Idealism does not necessarily assert mind as a fundamental entity, but it does assert the metaphysical priority of the ideal over the material. The view of reality as derivative from the mind is associated with a particular strain, so-called subjective idealism, the extreme form of which is solipsism, asserting that only a single mind exists, the subject's own.
However, one does not have to be a solipsist, or even an idealist, to believe that thinking can happen without a sensory input. There is a famous Avicenna's Floating Man thought experiment, where he asks us to imagine that a man is created suspended in the air, with all senses disabled:
"Then let the subject consider whether he would affirm the existence of his self. There is no doubt that he would affirm his own existence, although not affirming the reality of any of his limbs or inner organs, his bowels, or heart or brain or any external thing. Indeed he would affirm the existence of this self of his while not affirming that it had any length, breadth or depth. And if it were possible for him in such a state to imagine a hand or any other organ, he would not imagine it to be a part of himself or a condition of his existence".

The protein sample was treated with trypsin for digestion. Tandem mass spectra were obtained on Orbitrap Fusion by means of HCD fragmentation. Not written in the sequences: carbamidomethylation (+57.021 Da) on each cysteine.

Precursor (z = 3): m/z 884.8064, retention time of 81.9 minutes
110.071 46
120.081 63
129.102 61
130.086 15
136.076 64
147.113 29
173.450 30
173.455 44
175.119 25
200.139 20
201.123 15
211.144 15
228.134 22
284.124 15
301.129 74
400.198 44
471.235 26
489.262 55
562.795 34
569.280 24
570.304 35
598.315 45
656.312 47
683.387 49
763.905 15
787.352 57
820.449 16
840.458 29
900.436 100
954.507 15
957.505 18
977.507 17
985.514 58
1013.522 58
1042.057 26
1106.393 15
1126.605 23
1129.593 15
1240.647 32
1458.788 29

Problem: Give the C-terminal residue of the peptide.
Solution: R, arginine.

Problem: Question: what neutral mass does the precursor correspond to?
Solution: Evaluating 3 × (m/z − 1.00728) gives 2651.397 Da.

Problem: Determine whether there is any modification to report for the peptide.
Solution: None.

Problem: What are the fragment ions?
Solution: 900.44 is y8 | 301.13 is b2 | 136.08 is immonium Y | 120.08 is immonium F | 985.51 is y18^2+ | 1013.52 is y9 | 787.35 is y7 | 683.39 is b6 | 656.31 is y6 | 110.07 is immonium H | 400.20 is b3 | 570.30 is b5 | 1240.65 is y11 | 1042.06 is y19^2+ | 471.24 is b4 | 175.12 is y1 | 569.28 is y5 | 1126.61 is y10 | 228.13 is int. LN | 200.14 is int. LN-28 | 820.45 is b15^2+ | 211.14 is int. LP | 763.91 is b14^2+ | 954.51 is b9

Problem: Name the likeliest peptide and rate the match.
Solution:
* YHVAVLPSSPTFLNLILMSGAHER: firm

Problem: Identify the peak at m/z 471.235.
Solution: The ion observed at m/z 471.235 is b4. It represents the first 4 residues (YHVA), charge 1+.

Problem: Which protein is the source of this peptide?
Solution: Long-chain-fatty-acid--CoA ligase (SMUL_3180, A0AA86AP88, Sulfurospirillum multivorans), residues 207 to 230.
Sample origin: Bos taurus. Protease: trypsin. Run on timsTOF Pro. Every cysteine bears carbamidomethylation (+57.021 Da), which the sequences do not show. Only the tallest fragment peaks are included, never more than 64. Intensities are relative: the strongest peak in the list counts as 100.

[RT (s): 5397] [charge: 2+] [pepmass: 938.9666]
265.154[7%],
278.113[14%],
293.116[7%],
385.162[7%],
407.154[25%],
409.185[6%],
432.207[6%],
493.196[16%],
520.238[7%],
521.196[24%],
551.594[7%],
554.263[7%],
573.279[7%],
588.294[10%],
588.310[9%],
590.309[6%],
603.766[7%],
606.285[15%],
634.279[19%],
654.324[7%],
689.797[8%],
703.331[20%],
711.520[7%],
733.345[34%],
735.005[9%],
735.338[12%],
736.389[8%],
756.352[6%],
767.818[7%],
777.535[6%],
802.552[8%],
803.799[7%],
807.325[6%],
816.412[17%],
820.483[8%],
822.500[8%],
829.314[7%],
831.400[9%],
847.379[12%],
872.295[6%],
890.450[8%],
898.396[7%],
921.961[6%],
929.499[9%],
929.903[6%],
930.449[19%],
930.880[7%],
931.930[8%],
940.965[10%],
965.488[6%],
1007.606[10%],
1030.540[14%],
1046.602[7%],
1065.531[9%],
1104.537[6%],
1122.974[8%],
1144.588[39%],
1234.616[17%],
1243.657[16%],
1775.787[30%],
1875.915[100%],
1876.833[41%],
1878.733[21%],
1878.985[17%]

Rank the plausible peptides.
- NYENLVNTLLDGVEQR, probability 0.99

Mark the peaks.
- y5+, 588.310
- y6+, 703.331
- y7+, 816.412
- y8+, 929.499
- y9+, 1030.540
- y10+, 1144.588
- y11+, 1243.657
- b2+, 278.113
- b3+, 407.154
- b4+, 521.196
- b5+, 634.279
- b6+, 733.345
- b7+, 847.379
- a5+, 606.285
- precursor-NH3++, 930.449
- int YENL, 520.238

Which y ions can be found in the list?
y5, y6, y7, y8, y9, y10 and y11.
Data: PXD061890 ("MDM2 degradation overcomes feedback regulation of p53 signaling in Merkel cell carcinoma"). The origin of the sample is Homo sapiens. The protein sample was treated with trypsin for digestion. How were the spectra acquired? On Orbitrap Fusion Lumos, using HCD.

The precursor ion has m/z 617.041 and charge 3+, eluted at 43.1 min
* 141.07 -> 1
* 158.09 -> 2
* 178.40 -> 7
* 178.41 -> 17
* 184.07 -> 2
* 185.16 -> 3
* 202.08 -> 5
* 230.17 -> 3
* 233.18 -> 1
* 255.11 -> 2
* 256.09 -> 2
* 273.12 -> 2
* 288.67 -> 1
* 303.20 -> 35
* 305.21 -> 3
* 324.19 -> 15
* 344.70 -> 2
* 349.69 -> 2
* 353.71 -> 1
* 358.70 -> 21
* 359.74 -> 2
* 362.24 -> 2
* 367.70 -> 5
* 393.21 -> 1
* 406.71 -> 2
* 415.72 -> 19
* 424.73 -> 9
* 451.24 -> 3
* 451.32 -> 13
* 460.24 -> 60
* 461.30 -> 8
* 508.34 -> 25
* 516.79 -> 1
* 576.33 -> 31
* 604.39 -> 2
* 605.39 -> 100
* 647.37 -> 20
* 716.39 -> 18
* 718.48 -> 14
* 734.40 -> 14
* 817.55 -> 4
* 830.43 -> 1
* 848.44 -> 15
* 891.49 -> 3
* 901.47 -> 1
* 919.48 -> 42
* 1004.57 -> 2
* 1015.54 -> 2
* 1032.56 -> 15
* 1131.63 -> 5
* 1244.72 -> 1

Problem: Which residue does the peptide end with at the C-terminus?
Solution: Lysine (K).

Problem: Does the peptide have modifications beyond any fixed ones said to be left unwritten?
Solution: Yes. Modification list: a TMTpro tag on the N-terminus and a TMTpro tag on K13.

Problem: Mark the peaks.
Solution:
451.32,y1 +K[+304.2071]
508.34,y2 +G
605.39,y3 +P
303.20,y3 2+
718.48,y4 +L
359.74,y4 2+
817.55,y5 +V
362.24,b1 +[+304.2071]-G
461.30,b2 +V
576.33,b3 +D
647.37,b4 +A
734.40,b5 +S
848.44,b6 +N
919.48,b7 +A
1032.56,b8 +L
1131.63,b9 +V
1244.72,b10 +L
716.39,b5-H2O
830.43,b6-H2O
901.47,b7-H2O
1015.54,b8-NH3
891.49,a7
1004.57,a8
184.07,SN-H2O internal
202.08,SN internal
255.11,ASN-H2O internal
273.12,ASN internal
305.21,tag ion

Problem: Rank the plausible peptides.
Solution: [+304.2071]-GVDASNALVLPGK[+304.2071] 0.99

According to Avicenna, this proves the possibility of existence of conscious and thinking disembodied soul. Avicenna himself was an idealist, but the experiment itself does not rest on idealism, and inspired many modern variations by non-idealist philosophers, for example Putnam's "brain in a vat".
In Leibniz's monadology each monad is unto itself, "without any doors or windows", receiving no sensory or any other input. Awareness of other monads only emerges due to "pre-established harmony". The thinking monads, souls, are at the top of the hierarchy.